To say that COVID-19 has wreaked havoc on British Columbians would be an understatement. The virus has disrupted anything that we would call the normal activities of daily life. Most of us have had to make major compromises: where we go, what we do and how we can avoid getting the terrible virus. These adjustments have had a major impact on Jewish Seniors Alliance clients, who are already compromised by loneliness and isolation.
How we serve our clients and how we support our volunteers has undergone major changes – let’s give it the label “reinventing peer services.” In order to better understand what has taken place, I interviewed Charles Leibovitch, JSA senior peer support services coordinator, and Grace Hann, JSA trainer of volunteers of senior support services.
In the beginning
By mid-March 2020, the first sign of COVID-19 began to show its ugly head. The lockdown left clients and volunteers absolutely unprepared. Persons who were already isolated and lonely found themselves even more isolated and lonelier. As time progressed, clients were cut off from family members who might have supported their relatives through personal contact and social events. This was especially devastating for persons without family.
In many situations, volunteers were their primary contact; their lifeline! Being alone undermines one’s mental health. Being alone exaggerates one’s fear of COVID-19. Most of the clients were cut off from community programs, like adult day care. Spouses who usually spent time with their spouse in a long-term care facility were also cut off. Simple activities like going for a walk and sitting on a bench were curtailed. Elders had depended on having that human connection – having that human touch makes us feel needed and whole.
Volunteers meet challenge
The changing scene called for quick action, initiated by Grace and Charles. Instead of personal visits, the telephone would become the prime instrument of contact between volunteers and their clients. It was necessary to contact the volunteers quickly. Support for the volunteers would be provided by Zoom. This necessitated a steep learning curve for volunteer and client. After all, making and keeping the connection was critical. The three services – peer support, friendly visits and friendly phone calls – had to be reassessed in terms of the neediest clients. Each of the three services’ volunteers had different levels of training by Grace.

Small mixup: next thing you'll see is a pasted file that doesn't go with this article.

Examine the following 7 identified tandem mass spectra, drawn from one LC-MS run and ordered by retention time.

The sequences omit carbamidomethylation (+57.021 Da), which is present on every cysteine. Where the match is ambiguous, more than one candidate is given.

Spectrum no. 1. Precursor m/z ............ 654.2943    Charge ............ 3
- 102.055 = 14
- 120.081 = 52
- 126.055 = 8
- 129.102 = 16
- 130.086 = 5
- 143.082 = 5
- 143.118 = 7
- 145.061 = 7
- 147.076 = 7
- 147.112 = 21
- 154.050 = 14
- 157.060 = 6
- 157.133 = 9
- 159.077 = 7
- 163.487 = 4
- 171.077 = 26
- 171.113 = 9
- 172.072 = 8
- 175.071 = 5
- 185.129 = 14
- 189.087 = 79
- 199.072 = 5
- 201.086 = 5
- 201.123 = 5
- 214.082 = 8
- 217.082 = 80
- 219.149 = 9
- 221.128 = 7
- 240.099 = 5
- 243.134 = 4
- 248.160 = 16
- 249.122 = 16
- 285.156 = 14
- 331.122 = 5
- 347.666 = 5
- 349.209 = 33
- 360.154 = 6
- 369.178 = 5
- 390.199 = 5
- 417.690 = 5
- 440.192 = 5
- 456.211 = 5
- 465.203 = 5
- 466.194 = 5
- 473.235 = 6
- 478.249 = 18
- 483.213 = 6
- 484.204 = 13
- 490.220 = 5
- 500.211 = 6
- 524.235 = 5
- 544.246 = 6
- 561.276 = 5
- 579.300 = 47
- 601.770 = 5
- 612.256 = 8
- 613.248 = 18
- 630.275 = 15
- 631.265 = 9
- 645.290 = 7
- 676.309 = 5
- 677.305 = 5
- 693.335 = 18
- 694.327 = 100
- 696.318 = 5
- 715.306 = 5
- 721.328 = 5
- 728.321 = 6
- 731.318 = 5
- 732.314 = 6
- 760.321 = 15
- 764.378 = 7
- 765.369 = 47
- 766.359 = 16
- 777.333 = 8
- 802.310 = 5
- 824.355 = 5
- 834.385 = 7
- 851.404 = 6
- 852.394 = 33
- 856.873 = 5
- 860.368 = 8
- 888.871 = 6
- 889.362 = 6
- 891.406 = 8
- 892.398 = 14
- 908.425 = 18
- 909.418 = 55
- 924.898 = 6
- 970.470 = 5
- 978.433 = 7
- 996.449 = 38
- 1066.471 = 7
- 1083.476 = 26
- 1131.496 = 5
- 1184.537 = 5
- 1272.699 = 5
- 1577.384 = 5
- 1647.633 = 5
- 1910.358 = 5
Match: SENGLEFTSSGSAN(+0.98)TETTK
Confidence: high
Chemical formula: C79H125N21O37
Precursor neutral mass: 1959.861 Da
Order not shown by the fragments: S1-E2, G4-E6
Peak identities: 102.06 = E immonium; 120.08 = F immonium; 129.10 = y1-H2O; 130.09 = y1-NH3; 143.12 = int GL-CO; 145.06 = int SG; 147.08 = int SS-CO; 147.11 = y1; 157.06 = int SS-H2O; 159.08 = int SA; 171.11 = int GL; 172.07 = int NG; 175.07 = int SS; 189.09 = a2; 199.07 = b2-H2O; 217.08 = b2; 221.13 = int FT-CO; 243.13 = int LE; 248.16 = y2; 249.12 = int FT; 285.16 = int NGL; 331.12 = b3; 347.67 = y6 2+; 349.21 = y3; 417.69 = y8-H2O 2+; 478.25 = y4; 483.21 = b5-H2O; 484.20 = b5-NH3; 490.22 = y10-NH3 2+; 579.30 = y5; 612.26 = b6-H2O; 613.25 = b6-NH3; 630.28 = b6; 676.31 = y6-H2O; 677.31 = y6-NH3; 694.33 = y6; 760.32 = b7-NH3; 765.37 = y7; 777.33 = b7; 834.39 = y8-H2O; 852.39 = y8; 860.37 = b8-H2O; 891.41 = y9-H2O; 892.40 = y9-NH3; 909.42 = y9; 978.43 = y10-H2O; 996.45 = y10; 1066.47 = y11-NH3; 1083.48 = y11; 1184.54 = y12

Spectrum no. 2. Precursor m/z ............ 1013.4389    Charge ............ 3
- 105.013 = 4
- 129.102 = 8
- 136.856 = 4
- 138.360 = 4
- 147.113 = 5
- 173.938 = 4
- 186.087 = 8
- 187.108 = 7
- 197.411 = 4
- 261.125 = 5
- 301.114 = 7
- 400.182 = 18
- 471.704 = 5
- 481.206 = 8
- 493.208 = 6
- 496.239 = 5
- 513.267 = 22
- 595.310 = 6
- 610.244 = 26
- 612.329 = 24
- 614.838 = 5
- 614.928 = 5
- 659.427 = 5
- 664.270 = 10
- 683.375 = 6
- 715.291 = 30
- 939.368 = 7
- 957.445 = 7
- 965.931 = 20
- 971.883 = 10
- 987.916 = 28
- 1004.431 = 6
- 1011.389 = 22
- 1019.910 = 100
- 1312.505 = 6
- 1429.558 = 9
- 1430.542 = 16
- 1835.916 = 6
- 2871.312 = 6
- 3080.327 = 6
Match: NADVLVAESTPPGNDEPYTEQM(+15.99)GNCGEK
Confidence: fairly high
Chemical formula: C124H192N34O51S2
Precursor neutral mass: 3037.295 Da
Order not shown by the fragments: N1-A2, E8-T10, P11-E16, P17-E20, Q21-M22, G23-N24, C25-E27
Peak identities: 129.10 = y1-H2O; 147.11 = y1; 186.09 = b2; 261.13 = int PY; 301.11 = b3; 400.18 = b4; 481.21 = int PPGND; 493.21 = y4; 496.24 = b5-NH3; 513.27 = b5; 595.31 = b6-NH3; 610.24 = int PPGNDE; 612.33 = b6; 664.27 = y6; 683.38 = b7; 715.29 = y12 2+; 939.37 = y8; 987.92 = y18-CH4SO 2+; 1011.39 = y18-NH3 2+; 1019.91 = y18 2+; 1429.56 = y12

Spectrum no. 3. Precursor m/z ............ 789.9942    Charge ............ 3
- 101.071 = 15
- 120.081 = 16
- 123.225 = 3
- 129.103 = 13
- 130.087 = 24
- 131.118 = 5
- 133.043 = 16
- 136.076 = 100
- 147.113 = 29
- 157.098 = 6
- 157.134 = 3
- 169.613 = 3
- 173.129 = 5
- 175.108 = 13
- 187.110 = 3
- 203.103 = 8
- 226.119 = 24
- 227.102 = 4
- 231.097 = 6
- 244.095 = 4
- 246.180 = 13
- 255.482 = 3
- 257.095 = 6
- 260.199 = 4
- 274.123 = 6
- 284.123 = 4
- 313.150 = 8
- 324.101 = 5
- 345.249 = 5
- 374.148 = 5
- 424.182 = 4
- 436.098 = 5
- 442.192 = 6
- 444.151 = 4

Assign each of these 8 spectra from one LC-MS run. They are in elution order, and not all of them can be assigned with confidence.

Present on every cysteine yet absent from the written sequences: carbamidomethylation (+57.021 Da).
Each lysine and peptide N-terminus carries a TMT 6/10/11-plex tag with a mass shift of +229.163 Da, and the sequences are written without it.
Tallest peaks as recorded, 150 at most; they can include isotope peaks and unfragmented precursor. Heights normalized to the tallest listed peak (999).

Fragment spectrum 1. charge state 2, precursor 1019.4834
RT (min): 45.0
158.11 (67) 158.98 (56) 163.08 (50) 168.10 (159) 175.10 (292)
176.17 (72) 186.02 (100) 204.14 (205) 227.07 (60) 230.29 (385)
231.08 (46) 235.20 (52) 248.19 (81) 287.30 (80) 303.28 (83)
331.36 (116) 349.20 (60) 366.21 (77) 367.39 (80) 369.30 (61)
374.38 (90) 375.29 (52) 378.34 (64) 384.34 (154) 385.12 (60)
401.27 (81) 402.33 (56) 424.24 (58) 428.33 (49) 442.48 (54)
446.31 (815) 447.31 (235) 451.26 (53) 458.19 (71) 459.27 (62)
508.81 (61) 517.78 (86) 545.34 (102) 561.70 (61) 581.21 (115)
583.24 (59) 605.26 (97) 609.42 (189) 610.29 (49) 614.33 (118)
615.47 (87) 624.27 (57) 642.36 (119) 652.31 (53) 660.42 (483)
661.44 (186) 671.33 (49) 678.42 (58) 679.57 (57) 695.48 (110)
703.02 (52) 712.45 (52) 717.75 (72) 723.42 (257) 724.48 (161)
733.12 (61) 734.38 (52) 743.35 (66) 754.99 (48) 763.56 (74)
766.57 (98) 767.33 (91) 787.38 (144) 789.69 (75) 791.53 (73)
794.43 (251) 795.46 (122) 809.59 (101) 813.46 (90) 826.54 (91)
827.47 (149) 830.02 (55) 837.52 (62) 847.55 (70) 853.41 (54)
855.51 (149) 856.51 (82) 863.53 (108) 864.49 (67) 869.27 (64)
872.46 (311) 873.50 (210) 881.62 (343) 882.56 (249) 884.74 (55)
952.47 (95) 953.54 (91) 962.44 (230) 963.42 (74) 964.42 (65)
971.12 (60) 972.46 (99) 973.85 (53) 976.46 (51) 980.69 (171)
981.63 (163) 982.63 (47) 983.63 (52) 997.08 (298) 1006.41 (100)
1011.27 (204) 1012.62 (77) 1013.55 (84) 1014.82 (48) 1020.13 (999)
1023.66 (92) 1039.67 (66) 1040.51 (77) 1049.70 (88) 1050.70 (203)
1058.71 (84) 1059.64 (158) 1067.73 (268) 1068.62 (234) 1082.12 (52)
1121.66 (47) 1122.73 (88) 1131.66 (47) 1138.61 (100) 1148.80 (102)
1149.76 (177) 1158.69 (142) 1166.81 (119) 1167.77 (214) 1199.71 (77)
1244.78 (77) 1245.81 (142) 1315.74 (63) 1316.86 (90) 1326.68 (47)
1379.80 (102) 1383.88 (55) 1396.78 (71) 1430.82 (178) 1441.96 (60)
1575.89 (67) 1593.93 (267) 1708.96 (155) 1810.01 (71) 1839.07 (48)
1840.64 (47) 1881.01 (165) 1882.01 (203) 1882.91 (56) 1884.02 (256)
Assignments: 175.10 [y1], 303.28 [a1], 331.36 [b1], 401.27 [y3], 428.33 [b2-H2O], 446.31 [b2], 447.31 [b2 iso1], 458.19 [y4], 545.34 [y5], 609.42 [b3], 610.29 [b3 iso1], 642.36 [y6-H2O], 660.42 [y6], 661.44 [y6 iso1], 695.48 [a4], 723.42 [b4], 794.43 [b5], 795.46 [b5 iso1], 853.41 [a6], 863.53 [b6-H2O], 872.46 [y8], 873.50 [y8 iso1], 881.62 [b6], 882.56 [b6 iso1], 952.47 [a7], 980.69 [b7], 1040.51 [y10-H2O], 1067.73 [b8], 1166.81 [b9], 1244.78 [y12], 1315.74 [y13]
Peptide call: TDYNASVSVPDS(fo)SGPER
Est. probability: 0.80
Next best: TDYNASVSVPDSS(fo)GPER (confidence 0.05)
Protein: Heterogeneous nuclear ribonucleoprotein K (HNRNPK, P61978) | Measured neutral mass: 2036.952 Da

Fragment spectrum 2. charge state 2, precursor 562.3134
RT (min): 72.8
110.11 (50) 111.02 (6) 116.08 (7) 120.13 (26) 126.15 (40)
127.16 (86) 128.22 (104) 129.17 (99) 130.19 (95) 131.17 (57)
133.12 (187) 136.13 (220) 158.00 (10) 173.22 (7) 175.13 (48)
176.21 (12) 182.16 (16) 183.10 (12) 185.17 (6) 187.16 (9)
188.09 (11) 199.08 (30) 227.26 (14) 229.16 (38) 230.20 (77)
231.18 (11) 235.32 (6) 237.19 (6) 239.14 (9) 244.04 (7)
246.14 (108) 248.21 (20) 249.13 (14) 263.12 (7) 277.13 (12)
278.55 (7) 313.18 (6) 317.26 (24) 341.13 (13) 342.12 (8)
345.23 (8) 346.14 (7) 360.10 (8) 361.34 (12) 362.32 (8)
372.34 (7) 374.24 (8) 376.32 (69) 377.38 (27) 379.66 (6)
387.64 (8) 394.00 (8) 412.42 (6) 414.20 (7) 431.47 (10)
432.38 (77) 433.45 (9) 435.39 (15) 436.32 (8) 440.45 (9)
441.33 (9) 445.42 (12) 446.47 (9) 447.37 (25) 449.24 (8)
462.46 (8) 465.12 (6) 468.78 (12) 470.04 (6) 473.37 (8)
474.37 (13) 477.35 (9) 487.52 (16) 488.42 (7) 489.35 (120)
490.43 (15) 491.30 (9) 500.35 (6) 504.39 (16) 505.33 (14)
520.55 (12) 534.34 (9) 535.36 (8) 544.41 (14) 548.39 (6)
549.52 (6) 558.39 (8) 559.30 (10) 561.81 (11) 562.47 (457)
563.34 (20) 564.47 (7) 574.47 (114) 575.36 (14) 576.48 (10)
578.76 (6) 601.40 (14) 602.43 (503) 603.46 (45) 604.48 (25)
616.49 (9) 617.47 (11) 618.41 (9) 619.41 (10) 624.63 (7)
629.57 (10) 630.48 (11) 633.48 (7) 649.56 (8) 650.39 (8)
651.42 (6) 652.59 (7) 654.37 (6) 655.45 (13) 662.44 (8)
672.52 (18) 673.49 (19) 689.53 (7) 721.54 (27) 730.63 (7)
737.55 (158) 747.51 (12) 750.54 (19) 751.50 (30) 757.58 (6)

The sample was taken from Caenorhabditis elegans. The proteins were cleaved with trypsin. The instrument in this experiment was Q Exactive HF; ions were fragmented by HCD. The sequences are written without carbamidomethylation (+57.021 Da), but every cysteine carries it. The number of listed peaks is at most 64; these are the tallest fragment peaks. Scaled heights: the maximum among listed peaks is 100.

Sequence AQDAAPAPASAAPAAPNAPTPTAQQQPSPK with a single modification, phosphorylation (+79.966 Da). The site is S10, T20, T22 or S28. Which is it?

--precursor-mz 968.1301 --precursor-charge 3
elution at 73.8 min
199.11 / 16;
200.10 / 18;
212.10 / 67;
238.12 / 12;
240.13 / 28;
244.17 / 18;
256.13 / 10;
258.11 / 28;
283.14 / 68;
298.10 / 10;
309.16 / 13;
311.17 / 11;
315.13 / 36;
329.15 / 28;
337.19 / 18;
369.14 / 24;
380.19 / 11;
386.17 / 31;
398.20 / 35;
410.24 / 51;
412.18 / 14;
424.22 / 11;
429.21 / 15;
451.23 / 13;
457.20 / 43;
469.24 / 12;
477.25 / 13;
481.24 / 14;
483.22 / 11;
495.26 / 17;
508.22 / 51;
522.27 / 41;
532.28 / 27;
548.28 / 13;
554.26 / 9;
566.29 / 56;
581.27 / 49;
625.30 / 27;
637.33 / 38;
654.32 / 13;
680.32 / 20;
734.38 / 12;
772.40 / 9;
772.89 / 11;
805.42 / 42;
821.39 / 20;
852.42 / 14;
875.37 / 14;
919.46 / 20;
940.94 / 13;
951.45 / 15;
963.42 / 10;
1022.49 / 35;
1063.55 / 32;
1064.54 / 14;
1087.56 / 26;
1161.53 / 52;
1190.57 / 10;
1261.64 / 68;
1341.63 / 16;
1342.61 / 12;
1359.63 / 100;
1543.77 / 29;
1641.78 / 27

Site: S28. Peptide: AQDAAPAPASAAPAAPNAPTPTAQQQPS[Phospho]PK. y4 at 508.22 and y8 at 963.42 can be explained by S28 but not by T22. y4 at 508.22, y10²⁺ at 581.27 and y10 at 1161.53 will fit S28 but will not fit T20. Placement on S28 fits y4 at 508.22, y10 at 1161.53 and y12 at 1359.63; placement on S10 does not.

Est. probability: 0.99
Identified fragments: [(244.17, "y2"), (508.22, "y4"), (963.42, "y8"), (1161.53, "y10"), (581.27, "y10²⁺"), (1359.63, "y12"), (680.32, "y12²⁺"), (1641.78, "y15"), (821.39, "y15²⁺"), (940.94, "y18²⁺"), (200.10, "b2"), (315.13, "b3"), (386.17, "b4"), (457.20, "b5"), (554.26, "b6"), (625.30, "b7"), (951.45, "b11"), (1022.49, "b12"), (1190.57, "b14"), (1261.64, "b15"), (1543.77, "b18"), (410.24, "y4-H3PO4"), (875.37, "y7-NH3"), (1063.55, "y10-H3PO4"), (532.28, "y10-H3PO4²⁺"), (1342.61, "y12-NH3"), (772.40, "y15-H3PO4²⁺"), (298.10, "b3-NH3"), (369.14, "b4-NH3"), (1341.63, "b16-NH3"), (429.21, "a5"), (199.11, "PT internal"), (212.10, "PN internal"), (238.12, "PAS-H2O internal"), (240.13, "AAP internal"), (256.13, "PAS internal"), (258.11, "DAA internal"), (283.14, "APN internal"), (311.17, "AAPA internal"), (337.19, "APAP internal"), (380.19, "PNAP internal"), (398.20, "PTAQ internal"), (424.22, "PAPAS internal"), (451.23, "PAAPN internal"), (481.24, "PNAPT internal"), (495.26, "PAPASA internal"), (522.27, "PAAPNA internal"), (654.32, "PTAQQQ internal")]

In some situations, a certified peer support volunteer was assigned to a person who ordinarily would have had contact with a friendly visitor or a friendly phone caller. Moving from in-person contact to impersonal contact was a major transition – almost like reinventing how support was to be provided. The JSA volunteers made the transition like veterans, with the extraordinary help of Grace and Charles. There was an increase in the contacts between volunteers and clients and an increase in Zoom online meetings to support the very special work being carried out by the volunteers.
Supporting the volunteers
Grace and Charles organized many activities, including outdoor picnics, weekly webinar seminars, a Chanukah party with a singalong and group support meetings every three weeks. The spirit and esprit de corps by the volunteers has been amazing. Volunteers will send cards to their clients as an additional way to keep in contact. Who doesn’t like to receive mail?
Challenging times require challenging solutions. Charles and Grace rose to the challenge and proved that, with dedication, imagination and determination, obstacles can be overcome. When the COVID-19 vaccine has been fully distributed, we will establish a “new normal.” This will present JSA, Grace, Charles and the volunteers with a new set of issues and situations. And, as the song goes, “we shall overcome” – they will face these challenges with creativity, empathy and caring.
Ken Levitt is a past president of Jewish Seniors Alliance, former chief executive officer of Louis Brier Home and Hospital, and a past chair of Camp Miriam. In 1985, he co-edited The Challenge of Child Welfare, the first textbook on child welfare in Canada. A version of this article originally appeared in the March 2021 issue of Senior Line.